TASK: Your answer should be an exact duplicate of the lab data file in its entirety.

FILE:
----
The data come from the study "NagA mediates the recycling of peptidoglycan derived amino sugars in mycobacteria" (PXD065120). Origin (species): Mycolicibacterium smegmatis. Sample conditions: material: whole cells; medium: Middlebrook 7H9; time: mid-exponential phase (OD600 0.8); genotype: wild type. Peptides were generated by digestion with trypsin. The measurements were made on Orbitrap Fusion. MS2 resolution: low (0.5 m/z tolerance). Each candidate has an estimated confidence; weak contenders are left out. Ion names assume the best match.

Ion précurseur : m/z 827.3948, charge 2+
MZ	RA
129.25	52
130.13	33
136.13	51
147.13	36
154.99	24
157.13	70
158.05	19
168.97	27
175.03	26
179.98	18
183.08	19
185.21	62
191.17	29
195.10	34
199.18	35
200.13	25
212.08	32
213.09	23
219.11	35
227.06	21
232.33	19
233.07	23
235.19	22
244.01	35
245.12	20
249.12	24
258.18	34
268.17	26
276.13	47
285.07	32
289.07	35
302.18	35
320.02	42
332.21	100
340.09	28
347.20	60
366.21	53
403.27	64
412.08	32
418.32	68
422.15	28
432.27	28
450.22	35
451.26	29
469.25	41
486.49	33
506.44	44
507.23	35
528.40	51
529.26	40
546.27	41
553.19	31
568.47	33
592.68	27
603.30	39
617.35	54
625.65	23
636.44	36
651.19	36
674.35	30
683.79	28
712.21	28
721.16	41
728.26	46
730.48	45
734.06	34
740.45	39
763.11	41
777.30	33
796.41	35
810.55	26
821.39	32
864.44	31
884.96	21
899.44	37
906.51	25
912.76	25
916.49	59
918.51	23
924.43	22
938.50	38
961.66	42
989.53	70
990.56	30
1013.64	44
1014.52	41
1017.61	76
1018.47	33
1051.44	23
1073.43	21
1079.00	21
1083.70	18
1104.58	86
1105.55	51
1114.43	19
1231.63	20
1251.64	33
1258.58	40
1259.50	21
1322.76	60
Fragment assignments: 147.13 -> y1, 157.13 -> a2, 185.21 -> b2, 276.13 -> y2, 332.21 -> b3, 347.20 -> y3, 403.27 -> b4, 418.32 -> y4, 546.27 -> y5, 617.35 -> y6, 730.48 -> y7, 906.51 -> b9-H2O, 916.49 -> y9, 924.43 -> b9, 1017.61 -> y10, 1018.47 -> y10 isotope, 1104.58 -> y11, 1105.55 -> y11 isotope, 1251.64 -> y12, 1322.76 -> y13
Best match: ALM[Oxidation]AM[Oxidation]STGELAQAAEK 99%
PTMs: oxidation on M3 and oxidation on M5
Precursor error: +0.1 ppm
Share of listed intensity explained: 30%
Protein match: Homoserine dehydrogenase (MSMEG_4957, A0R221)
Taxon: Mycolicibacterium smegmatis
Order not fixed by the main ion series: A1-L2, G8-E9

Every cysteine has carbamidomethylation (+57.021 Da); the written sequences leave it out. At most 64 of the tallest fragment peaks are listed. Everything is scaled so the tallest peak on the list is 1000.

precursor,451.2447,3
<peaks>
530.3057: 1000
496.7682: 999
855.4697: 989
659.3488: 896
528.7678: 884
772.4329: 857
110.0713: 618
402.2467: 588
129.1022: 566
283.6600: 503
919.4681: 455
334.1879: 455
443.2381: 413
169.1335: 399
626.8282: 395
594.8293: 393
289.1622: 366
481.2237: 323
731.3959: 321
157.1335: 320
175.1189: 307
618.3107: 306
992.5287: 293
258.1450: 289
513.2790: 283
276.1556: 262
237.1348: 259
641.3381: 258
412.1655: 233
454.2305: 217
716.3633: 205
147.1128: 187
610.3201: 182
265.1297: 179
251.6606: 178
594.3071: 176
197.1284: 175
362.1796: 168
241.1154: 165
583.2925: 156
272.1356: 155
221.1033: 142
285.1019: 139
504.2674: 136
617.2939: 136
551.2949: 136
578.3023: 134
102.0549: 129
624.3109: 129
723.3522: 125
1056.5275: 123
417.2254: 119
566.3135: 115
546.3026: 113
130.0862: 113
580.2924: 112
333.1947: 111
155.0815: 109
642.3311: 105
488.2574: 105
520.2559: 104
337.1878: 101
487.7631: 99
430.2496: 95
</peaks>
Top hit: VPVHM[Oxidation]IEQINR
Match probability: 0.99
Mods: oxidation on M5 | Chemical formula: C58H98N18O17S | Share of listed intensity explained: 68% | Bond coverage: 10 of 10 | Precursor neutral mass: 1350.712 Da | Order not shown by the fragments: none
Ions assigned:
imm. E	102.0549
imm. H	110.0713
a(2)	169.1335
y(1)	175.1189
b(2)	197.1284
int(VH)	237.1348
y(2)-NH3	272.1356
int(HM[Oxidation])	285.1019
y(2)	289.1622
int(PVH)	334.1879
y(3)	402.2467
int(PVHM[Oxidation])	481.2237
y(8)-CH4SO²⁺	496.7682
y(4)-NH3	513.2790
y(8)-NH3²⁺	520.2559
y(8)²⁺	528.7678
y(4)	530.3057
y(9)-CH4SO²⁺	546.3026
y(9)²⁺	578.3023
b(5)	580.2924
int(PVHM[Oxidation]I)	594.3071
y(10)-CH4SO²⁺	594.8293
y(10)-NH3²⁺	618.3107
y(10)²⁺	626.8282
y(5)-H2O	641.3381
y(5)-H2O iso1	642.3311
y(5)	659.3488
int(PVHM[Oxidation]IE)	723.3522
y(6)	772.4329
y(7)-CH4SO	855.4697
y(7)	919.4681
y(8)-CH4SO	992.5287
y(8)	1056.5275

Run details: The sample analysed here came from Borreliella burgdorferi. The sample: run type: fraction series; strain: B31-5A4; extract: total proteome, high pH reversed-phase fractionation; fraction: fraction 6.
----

The data come from the study "NagA mediates the recycling of peptidoglycan derived amino sugars in mycobacteria" (PXD065120). Origin (species): Mycolicibacterium smegmatis. Sample conditions: material: whole cells; medium: Middlebrook 7H9; time: mid-exponential phase (OD600 0.8); genotype: wild type. Peptides were generated by digestion with trypsin. The measurements were made on Orbitrap Fusion. MS2 resolution: low (0.5 m/z tolerance). Each candidate has an estimated confidence; weak contenders are left out. Ion names assume the best match.

Ion précurseur : m/z 827.3948, charge 2+
MZ	RA
129.25	52
130.13	33
136.13	51
147.13	36
154.99	24
157.13	70
158.05	19
168.97	27
175.03	26
179.98	18
183.08	19
185.21	62
191.17	29
195.10	34
199.18	35
200.13	25
212.08	32
213.09	23
219.11	35
227.06	21
232.33	19
233.07	23
235.19	22
244.01	35
245.12	20
249.12	24
258.18	34
268.17	26
276.13	47
285.07	32
289.07	35
302.18	35
320.02	42
332.21	100
340.09	28
347.20	60
366.21	53
403.27	64
412.08	32
418.32	68
422.15	28
432.27	28
450.22	35
451.26	29
469.25	41
486.49	33
506.44	44
507.23	35
528.40	51
529.26	40
546.27	41
553.19	31
568.47	33
592.68	27
603.30	39
617.35	54
625.65	23
636.44	36
651.19	36
674.35	30
683.79	28
712.21	28
721.16	41
728.26	46
730.48	45
734.06	34
740.45	39
763.11	41
777.30	33
796.41	35
810.55	26
821.39	32
864.44	31
884.96	21
899.44	37
906.51	25
912.76	25
916.49	59
918.51	23
924.43	22
938.50	38
961.66	42
989.53	70
990.56	30
1013.64	44
1014.52	41
1017.61	76
1018.47	33
1051.44	23
1073.43	21
1079.00	21
1083.70	18
1104.58	86
1105.55	51
1114.43	19
1231.63	20
1251.64	33
1258.58	40
1259.50	21
1322.76	60
Fragment assignments: 147.13 -> y1, 157.13 -> a2, 185.21 -> b2, 276.13 -> y2, 332.21 -> b3, 347.20 -> y3, 403.27 -> b4, 418.32 -> y4, 546.27 -> y5, 617.35 -> y6, 730.48 -> y7, 906.51 -> b9-H2O, 916.49 -> y9, 924.43 -> b9, 1017.61 -> y10, 1018.47 -> y10 isotope, 1104.58 -> y11, 1105.55 -> y11 isotope, 1251.64 -> y12, 1322.76 -> y13
Best match: ALM[Oxidation]AM[Oxidation]STGELAQAAEK 99%
PTMs: oxidation on M3 and oxidation on M5
Precursor error: +0.1 ppm
Share of listed intensity explained: 30%
Protein match: Homoserine dehydrogenase (MSMEG_4957, A0R221)
Taxon: Mycolicibacterium smegmatis
Order not fixed by the main ion series: A1-L2, G8-E9

Every cysteine has carbamidomethylation (+57.021 Da); the written sequences leave it out. At most 64 of the tallest fragment peaks are listed. Everything is scaled so the tallest peak on the list is 1000.

precursor,451.2447,3
<peaks>
530.3057: 1000
496.7682: 999
855.4697: 989
659.3488: 896
528.7678: 884
772.4329: 857
110.0713: 618
402.2467: 588
129.1022: 566
283.6600: 503
919.4681: 455
334.1879: 455
443.2381: 413
169.1335: 399
626.8282: 395
594.8293: 393
289.1622: 366
481.2237: 323
731.3959: 321
157.1335: 320
175.1189: 307
618.3107: 306
992.5287: 293
258.1450: 289
513.2790: 283
276.1556: 262
237.1348: 259
641.3381: 258
412.1655: 233
454.2305: 217
716.3633: 205
147.1128: 187
610.3201: 182
265.1297: 179
251.6606: 178
594.3071: 176
197.1284: 175
362.1796: 168
241.1154: 165
583.2925: 156
272.1356: 155
221.1033: 142
285.1019: 139
504.2674: 136
617.2939: 136
551.2949: 136
578.3023: 134
102.0549: 129
624.3109: 129
723.3522: 125
1056.5275: 123
417.2254: 119
566.3135: 115
546.3026: 113
130.0862: 113
580.2924: 112
333.1947: 111
155.0815: 109
642.3311: 105
488.2574: 105
520.2559: 104
337.1878: 101
487.7631: 99
430.2496: 95
</peaks>
Top hit: VPVHM[Oxidation]IEQINR
Match probability: 0.99
Mods: oxidation on M5 | Chemical formula: C58H98N18O17S | Share of listed intensity explained: 68% | Bond coverage: 10 of 10 | Precursor neutral mass: 1350.712 Da | Order not shown by the fragments: none
Ions assigned:
imm. E	102.0549
imm. H	110.0713
a(2)	169.1335
y(1)	175.1189
b(2)	197.1284
int(VH)	237.1348
y(2)-NH3	272.1356
int(HM[Oxidation])	285.1019
y(2)	289.1622
int(PVH)	334.1879
y(3)	402.2467
int(PVHM[Oxidation])	481.2237
y(8)-CH4SO²⁺	496.7682
y(4)-NH3	513.2790
y(8)-NH3²⁺	520.2559
y(8)²⁺	528.7678
y(4)	530.3057
y(9)-CH4SO²⁺	546.3026
y(9)²⁺	578.3023
b(5)	580.2924
int(PVHM[Oxidation]I)	594.3071
y(10)-CH4SO²⁺	594.8293
y(10)-NH3²⁺	618.3107
y(10)²⁺	626.8282
y(5)-H2O	641.3381
y(5)-H2O iso1	642.3311
y(5)	659.3488
int(PVHM[Oxidation]IE)	723.3522
y(6)	772.4329
y(7)-CH4SO	855.4697
y(7)	919.4681
y(8)-CH4SO	992.5287
y(8)	1056.5275

Run details: The sample analysed here came from Borreliella burgdorferi. The sample: run type: fraction series; strain: B31-5A4; extract: total proteome, high pH reversed-phase fractionation; fraction: fraction 6.